Better friends, than foes. That’s the strategy Nokia is leaning into.
Battered in the smartphone segment by the likes of Samsung and Apple, and ambushed by the Lumia debacle, it’s seeking an alternate route to revival.
In its route to resurrection, it’s not dooming its rivals’ territory by launching an-state-of-the-art smartphone. Rather, it’s spreading its tentacles on their playgrounds, in sanguine attempt to improve its services, and lure the audiences.
Nokia is all set to release an app called ‘Here in’ on App Store. The app would be absolutely free for iPhone, iPad and iPod Touch owners. Nokia has also reassured that it would also be releasing a toolkit, which would allow programmers to make Nokia-powered mapping apps for Android. Meanwhile, Nokia is also in talks with Mozilla, to develop location based features for its new operating system, dubbed as Firefox OS.
Nokia has always emphasized the prowess of its mapping database, which now holds records of more than 200 countries. Nokia has always showcased how powerful its maps are whenever, and wherever, it found the opportunity. For instance, in the aftermath of Apple Maps debacle, Nokia elaborated how Nokia maps performed better, when compared to Google Maps and of course, not to mention- Apple Maps.
Wonder why Nokia is taking up such a deceptive route, when it can use the feature to its own advantage?
Well, according to Stephen Elop, chief executive of Nokia, to ensure that its mapping platform stays competitive, it needs more users. The more people look-up for directions, or search for places, the more accurate and the smarter the system gets.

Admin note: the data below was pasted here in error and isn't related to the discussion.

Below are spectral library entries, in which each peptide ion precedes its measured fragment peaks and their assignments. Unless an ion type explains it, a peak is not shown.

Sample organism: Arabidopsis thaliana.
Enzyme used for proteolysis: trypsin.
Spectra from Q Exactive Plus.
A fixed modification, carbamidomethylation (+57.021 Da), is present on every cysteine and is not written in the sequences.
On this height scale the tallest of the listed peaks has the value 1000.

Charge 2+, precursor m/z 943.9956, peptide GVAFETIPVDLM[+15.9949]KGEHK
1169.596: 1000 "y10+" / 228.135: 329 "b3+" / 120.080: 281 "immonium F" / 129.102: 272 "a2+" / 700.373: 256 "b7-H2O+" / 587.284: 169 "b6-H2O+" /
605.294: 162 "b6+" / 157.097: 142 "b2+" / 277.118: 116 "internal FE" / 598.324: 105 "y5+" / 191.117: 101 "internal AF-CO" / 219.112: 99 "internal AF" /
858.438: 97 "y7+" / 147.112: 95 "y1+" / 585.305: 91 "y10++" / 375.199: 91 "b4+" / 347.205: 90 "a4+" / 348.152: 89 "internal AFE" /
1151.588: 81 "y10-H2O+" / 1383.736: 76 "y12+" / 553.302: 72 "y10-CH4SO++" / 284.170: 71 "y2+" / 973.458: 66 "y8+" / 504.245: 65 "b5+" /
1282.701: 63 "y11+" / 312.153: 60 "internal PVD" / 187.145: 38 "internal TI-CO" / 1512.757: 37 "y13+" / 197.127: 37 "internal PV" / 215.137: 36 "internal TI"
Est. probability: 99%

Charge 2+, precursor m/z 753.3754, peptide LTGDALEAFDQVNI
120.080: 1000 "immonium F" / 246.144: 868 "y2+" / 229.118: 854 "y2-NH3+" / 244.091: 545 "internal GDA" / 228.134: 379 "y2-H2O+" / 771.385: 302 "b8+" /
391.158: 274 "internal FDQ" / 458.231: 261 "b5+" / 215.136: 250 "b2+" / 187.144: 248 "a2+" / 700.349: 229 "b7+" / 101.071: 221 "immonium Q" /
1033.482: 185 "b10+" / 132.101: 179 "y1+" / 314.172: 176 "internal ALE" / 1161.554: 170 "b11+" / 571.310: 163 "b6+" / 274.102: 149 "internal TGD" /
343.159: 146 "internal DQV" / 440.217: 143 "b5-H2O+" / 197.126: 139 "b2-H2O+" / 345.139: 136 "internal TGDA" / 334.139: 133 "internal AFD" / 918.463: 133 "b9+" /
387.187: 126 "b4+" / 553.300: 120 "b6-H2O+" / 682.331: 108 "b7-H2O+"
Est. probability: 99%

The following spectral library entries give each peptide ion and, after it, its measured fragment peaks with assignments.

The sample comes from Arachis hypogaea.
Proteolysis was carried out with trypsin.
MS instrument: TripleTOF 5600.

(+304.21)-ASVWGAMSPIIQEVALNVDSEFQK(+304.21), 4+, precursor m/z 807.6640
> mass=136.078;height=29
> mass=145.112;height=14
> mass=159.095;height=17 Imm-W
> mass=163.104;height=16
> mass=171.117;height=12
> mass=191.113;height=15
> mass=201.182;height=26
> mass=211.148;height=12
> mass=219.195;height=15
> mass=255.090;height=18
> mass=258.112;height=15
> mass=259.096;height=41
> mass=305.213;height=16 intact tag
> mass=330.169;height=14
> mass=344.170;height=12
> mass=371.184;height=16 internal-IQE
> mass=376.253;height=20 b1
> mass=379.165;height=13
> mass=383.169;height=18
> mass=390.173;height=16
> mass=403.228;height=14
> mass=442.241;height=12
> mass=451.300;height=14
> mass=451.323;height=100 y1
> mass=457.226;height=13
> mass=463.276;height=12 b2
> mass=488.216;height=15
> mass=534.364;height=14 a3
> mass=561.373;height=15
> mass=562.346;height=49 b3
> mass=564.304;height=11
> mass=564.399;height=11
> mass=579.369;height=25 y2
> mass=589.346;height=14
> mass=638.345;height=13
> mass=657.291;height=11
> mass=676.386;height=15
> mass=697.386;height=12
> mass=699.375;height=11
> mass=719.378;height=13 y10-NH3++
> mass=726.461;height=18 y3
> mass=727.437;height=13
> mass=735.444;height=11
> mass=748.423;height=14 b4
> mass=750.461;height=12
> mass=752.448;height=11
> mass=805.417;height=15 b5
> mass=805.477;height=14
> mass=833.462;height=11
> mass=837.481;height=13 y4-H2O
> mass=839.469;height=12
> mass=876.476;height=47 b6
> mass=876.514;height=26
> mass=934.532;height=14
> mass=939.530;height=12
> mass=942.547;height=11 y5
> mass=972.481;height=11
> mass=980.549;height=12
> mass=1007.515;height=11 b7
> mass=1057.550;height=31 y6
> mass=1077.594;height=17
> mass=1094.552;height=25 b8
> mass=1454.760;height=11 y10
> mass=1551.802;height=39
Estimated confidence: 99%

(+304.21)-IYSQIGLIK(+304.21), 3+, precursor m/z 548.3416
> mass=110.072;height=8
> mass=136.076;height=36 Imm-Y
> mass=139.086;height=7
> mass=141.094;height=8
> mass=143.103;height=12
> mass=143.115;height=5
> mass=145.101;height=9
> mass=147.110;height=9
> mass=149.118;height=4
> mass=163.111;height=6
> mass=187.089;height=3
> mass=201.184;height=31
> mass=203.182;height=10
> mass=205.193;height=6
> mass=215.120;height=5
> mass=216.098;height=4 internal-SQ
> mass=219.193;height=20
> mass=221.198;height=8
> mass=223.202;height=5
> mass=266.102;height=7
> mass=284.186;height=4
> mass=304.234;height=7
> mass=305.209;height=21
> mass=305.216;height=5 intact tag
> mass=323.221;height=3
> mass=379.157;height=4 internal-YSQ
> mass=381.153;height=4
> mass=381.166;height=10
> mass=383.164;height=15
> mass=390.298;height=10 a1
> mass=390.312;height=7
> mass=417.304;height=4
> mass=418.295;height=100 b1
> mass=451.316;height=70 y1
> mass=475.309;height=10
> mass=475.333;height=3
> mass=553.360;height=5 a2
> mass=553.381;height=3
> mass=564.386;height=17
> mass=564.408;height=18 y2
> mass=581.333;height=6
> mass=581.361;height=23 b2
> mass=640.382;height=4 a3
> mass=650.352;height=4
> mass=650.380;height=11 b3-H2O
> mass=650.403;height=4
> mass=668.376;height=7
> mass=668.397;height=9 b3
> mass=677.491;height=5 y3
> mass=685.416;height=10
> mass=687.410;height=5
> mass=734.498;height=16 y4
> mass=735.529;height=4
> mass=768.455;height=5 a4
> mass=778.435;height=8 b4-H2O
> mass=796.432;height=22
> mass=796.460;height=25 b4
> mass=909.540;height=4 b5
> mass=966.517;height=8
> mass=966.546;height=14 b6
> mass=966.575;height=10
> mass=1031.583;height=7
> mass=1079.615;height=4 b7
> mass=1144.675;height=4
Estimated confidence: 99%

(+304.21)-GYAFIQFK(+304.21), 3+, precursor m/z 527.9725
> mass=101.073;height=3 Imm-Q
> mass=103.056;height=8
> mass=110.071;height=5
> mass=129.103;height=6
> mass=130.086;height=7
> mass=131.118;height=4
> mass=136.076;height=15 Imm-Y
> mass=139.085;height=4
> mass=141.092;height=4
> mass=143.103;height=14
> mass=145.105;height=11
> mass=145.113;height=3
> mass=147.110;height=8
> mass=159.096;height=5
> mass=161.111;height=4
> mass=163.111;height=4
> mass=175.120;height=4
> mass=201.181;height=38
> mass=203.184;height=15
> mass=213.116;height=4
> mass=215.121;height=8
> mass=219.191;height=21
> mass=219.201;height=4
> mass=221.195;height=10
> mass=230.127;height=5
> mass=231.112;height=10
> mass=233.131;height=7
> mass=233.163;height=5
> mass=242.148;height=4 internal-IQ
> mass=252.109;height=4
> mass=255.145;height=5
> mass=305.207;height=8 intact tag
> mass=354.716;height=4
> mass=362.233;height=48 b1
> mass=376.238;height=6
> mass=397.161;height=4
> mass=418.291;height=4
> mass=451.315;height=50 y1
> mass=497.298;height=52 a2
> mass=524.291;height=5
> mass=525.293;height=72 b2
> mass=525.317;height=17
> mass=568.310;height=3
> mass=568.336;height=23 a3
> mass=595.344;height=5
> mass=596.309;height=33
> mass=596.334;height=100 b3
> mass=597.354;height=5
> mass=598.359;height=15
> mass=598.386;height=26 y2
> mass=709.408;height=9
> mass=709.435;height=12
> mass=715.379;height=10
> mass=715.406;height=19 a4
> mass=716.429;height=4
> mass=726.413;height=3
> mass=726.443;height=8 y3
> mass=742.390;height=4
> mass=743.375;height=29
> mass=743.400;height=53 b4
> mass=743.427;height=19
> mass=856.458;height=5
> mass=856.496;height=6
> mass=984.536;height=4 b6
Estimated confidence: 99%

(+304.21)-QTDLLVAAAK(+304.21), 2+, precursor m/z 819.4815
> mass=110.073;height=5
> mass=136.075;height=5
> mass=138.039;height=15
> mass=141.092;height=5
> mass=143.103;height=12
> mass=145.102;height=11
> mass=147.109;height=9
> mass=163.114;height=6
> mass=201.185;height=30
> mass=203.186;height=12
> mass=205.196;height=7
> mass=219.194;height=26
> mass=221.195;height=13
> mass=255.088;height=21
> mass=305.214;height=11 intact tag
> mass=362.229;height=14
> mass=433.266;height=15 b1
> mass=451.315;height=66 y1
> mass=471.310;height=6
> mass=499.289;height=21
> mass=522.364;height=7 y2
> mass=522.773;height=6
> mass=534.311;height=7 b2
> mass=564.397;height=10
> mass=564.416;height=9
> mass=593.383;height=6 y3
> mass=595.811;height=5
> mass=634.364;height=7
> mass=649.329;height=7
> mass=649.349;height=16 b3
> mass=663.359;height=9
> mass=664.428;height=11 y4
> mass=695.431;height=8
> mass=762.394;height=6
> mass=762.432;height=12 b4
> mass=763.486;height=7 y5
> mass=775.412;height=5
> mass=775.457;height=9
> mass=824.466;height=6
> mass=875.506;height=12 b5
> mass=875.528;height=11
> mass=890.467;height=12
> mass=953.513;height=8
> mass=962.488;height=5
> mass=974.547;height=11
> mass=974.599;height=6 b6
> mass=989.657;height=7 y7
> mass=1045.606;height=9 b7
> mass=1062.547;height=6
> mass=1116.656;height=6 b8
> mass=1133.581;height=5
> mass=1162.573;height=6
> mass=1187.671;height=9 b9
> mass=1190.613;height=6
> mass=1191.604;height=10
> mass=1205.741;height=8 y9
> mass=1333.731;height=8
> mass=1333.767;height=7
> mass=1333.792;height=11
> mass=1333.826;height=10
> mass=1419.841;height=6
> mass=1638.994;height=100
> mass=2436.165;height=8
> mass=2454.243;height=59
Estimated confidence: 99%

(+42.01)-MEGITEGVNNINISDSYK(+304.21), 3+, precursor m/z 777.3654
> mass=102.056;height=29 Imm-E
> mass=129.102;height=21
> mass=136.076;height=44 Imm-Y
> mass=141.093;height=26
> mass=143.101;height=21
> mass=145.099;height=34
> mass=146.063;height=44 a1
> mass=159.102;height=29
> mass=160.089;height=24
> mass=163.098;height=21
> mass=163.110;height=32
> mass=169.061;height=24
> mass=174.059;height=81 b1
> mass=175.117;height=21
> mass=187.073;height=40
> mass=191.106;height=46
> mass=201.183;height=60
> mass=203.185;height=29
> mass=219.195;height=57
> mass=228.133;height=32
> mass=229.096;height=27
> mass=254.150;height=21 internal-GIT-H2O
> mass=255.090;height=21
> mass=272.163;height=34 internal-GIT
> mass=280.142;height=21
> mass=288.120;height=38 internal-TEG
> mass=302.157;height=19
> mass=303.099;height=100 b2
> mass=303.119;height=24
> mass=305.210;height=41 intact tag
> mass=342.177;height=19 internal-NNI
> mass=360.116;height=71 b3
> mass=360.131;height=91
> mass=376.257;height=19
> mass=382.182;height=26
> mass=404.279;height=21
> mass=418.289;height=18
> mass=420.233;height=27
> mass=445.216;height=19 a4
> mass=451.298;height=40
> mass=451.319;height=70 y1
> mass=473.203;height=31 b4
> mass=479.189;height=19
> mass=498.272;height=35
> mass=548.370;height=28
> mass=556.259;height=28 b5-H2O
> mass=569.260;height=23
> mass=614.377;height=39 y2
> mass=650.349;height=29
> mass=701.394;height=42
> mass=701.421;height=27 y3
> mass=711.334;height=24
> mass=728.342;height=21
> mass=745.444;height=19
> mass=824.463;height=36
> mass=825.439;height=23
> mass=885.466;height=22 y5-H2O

This is what he exactly said, in an interview: “For the location platform to be at the highest quality, one needs scale and you need as many different people contributing as possible. Of course, Nokia will build apps, some of them unique to Lumia devices, which gain a competitive advantage for Nokia.”
However, the bitter truth is that Lumia series didn’t do well. And to maintain the quality, it needs more users. With Android and iOS together covering almost 85-90% of the smartphone market, which could have been a better place to resort?
However, Nokia believes, it cannot give away everything to the opposition. Hence, it would keep some features exclusive to itself. For instance, an app called City Lens that allows users to see real-time, dynamic data whenever they point their camera at real world objects won’t be ported to apps for iOS and Android.
However, we do not know if Apple would allow Nokia to release its app on the App Store. We already know how Apple removed Google Maps from its iOS6, and how reluctant it is to allow Google Maps for iOS. Apple seems overtly focus in popularizing its own mapping platform. Hence, we are not sure whether it would allow Nokia to release an app which performs better than its own mapping technology.